Topics in Emergency Psychiatry June 15, 2011 1:00 p.m. – 2:00 p.m. Eastern Risk Management and the Patient with Suicidal Behaviors in the Emergency Department: Supporting Patient Safety and Reducing Professional Liability Risk Suicide remains the most prevalent professional liability risk for the emergency department psychiatrist. Charles D. Cash, Senior Risk Manager of Professional Risk Management Services, Inc. will kick off this year’s series with an informative presentation that will review patient safety and strategies to reducing professional liability risk in the emergency department. July 22, 2011 Evidence Based Evaluation of the Psychiatric Patient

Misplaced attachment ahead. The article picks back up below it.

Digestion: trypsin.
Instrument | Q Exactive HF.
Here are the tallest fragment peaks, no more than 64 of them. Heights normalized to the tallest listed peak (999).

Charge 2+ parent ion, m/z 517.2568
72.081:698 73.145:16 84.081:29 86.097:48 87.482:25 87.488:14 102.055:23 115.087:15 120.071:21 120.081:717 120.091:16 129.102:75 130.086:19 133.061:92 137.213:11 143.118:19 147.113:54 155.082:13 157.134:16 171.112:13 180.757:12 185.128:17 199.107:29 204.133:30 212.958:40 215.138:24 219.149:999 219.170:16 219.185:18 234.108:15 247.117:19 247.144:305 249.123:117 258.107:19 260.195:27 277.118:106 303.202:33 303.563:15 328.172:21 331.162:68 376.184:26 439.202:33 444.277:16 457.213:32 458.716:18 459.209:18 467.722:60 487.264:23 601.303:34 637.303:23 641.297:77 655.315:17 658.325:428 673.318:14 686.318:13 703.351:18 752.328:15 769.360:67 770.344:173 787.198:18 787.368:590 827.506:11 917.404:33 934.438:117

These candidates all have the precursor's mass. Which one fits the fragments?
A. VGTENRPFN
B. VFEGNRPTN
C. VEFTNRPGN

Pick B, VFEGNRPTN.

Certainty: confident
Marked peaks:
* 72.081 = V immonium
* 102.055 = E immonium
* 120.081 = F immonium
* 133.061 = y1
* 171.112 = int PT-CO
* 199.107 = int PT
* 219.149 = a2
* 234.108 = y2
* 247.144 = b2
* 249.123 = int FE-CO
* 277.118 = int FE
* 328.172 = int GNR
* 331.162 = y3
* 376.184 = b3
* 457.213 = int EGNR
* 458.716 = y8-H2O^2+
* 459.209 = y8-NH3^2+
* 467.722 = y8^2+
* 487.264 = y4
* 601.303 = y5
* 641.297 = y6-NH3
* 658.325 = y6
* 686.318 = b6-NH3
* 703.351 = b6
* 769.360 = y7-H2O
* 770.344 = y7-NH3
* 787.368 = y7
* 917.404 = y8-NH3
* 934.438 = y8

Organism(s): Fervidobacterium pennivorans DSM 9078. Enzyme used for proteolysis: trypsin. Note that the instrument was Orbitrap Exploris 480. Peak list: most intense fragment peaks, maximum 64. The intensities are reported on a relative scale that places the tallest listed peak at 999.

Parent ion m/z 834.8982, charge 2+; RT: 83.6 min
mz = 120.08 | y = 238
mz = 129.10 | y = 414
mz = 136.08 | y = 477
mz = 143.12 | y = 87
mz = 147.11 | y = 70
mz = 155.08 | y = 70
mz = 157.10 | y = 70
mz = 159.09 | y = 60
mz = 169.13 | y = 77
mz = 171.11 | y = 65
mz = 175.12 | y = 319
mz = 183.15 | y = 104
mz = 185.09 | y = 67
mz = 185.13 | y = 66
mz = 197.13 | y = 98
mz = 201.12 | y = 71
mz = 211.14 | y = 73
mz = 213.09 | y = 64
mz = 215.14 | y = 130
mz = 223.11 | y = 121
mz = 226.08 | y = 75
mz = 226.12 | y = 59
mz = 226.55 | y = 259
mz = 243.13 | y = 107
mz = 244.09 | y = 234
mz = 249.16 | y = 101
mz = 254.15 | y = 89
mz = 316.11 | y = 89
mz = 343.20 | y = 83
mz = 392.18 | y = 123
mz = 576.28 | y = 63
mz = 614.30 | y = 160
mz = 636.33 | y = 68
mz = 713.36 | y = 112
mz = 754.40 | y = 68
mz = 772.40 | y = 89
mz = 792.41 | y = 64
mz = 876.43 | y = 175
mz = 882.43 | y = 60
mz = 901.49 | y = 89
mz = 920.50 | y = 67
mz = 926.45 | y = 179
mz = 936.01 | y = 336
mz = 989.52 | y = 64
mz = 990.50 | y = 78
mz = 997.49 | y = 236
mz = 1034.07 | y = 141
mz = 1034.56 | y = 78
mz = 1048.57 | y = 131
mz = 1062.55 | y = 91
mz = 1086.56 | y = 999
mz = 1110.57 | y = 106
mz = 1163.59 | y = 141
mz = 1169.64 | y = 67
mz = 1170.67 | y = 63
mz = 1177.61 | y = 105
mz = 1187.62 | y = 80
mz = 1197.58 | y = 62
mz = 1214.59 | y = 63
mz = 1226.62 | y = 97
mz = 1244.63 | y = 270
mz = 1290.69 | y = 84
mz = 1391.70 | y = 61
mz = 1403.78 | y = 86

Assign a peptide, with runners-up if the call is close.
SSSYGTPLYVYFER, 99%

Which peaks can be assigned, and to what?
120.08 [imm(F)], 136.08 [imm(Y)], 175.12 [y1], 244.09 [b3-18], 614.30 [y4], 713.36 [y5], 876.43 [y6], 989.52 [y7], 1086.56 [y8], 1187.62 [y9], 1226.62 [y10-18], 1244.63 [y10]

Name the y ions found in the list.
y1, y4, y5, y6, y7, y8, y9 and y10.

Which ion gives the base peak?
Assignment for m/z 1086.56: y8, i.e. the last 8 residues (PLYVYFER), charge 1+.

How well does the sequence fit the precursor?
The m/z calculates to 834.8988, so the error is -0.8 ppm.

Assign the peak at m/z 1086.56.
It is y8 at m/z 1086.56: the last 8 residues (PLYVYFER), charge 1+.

1:00 p.m. – 2:00 p.m. Eastern